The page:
By TERESA BLAKE
FULTON – Neal Moore smiled as he glanced down at the 16-foot Old Town canoe sitting on the banks of the Tennessee-Tombigbee Waterway.
“I call her ‘The Shannon,’” Moore said. “She’s named after a now-defunct bar in Taipei.”
Moore stopped briefly in Fulton at the end of April, roughly 5,000 miles into his canoe trip. He dropped a visitor off on grassy terrain – a small toad – that had hopped aboard along the way, before heading to a tour of the Natchez Trace.
Moore is on the last and final leg of his 7,500-mile expedition across America, paddling 22 rivers across 22 states. It was Feb. 9, 2020, just prior to the pandemic, when he launched his red vessel into the icy waters of the Columbia River in Astoria, Oregon.
“The end game is the Statue of Liberty,” Moore said.
A native of Los Angeles, the 49-year-old freelance journalist describes himself as an internationalist, a nomad of sorts, having lived in America, Africa and East Asia. He typically spends his time traveling between Taipei and Capetown. That is, until he set out to rediscover America … backward nonetheless, from the Pacific west to the Atlantic east.
Hailed a “modern-day Huck Finn,” he spent a year planning the expedition, completely mapping it out using detailed paper navigational charts. He said that although he has it well planned, he has gotten off track once or twice.
“I have cheated every now and again with Google maps,” he said.
The Shannon is loaded with supplies, some 500 pounds worth. Freeze-dried food, water, a tent, and a two-wheeled contraption he uses to harness the canoe to himself and pull it across areas of dry land.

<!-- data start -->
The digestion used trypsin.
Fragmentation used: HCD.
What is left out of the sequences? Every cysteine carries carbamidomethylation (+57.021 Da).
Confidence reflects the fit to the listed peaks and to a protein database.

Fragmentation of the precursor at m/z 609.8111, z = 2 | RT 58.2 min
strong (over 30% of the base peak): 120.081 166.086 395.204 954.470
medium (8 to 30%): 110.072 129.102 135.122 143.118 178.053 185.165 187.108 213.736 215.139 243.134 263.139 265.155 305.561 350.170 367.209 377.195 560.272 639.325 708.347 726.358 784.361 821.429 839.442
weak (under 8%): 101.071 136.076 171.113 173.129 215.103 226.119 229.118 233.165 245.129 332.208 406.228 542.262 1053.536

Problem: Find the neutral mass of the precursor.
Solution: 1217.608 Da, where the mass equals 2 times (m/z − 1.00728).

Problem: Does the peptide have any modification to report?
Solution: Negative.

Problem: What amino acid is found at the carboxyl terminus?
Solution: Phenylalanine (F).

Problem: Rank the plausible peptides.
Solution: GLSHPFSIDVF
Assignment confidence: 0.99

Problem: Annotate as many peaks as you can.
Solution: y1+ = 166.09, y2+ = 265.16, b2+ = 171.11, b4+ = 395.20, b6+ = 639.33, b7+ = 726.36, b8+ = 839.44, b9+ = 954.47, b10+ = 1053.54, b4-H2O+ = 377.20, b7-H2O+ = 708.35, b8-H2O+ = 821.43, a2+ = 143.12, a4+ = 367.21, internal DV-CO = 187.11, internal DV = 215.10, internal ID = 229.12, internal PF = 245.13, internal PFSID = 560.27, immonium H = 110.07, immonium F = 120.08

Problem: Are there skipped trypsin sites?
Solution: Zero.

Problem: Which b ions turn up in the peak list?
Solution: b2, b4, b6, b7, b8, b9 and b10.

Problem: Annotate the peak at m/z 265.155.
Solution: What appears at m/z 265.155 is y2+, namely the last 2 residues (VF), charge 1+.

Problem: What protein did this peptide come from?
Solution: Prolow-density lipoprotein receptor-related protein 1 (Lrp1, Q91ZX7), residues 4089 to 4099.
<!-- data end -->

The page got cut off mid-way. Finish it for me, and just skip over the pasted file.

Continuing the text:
“There are areas that I have to cross to get to the next body of water,” he said. “So, I load the canoe and harness it to myself and pull it to the next destination.”
Moore said at one point he will have to carry the canoe some nine miles, but he has faced tougher circumstances. His canoe has been hit by a shark, smashed into jagged rocks, and had close calls with a barge and roughly 1,000 pelicans.
In spite of it all, he is determined to reach his final destination, the Statue of Liberty. But it’s not really about the destination, it’s about the journey.
Moore is documenting his river voyage, discovering places, and meeting people along the way. His end game is to write a book.
“You make connections along the way through what’s called river talk,” he said in a previous interview documented on his website, www.22rivers.com. “So there is a long-distance traveling community that I’m pretty well tied into. People have really opened their arms. But at other times, it’s the stumble-upons, people, and stories that you encounter. As a storyteller, I love those.”
Moore’s style of journalism has been described as “slow and low down from the view of a canoe.” For two years, he wanted to come face to face with America’s soul and find stories to unite.
Moore has authored two books, including his 2009 journey through the Mississippi River in “Down the Mississippi,” and “Homelands,” which recounts his experiences as a 19-year-old Mormon missionary in Capetown, South Africa. His work has been featured in The New Yorker, Der Spiegel, a German-language publication, and on CNN International.
He is chronicling his 22 rivers expedition on his website and via Instagram @riverjournalist.
He’ll continue his journey up the Tenn-Tom, through the Great Lakes, and on to the Hudson River.
Until then, he is taking in all the sights and documenting his adventure. While in North Mississippi, he has enjoyed a Paul Thorn concert, been introduced to the press at The Commercial Dispatch, and toured the Natchez Trace.
When asked about his favorite place out of his worldly, nomadic travels, Moore was quick to answer.
“All the places I haven’t been before.”